Why Coppiced Sweet Chestnut?
Sweet Chestnut is a hardwood naturally resistant to rot and can typically last 20 to 30 years without treatment. It was originally introduced by the Romans to the southern counties of England from its more southernly european origins and later was cultivated in monastery gardens. Then around 250 years ago it was planted over large areas of Kent, Sussex and Surrey and managed to form coppice for the production of hop poles, charcoal and fencing timber.
Coppice woodland is produced by cutting certain species of trees at intervals of 15 to 25 years and then allowing the root stocks to naturally regenerate. The process produces many stems on each root system resulting in a fast growing source of hardwood timber. These root systems or ‘stocks’ can be over two hundred years old (see below).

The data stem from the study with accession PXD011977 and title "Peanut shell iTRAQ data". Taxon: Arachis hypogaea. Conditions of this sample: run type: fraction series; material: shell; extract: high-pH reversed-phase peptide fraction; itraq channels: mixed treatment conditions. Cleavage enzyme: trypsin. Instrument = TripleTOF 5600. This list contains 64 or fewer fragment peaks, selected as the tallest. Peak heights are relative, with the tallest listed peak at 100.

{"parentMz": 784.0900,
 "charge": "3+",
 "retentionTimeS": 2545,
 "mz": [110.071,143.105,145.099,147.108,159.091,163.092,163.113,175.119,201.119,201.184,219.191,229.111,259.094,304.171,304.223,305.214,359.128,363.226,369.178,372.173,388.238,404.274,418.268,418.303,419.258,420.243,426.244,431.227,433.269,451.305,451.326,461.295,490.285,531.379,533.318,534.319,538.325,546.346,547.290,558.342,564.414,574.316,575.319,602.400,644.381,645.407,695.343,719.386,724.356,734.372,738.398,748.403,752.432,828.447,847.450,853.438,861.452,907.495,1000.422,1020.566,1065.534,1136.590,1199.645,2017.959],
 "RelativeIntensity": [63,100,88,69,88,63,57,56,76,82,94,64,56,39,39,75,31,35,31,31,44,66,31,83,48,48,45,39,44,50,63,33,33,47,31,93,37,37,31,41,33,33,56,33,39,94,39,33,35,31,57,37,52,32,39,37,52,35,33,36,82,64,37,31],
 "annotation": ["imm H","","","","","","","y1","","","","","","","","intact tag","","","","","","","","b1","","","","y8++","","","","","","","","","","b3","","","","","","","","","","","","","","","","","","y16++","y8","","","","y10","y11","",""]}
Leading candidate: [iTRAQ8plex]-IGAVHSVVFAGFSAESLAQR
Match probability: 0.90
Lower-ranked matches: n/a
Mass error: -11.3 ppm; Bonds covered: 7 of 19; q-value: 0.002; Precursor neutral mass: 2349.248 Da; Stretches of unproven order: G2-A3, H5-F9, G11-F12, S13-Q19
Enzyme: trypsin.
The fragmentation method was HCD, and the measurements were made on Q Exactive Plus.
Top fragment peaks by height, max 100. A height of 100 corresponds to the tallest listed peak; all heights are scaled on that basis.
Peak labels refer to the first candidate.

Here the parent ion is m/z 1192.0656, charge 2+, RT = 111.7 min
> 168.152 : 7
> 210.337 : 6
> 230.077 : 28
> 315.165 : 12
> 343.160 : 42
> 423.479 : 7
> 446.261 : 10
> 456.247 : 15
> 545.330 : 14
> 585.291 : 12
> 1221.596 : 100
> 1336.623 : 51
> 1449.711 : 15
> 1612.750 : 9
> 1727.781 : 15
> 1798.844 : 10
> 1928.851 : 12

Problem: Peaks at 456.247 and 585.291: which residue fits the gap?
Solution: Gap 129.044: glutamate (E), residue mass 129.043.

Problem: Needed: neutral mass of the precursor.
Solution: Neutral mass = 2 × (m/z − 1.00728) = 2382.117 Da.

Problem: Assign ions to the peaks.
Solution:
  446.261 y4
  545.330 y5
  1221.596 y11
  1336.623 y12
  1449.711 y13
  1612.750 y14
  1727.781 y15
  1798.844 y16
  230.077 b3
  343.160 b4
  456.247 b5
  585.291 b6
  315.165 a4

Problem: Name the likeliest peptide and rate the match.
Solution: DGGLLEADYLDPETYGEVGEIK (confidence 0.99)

To maintain the health of a coppiced wood it is very important that the felling process is maintained and that large spaces in the wood are replanted after each cut. In a well managed coppiced wood, areas known as cants are felled in yearly stages to produce varying ages of coppice in the woodland. This produces a great haven for many different types of wildlife.
Coppice woodland is also a naturally sustainable process without the need for pesticides or mechanical replanting. Products are also carbon neutral as the regeneration compensates for the crop that is taken.
During a visit to Sicily we visited the oldest recorded sweet chestnut tree ‘Il Castagno dei Cento Cavelli’ the tree of 100 horses. Many centuries ago during a thunder storm the tree reportedly sheltered a queen of Aragon plus 100 men and their horses for a night,. It has been coppiced over many hundreds of years, if not the odd thousand! Its size dwarfs the owner of CWP Fencing, Colin Roots.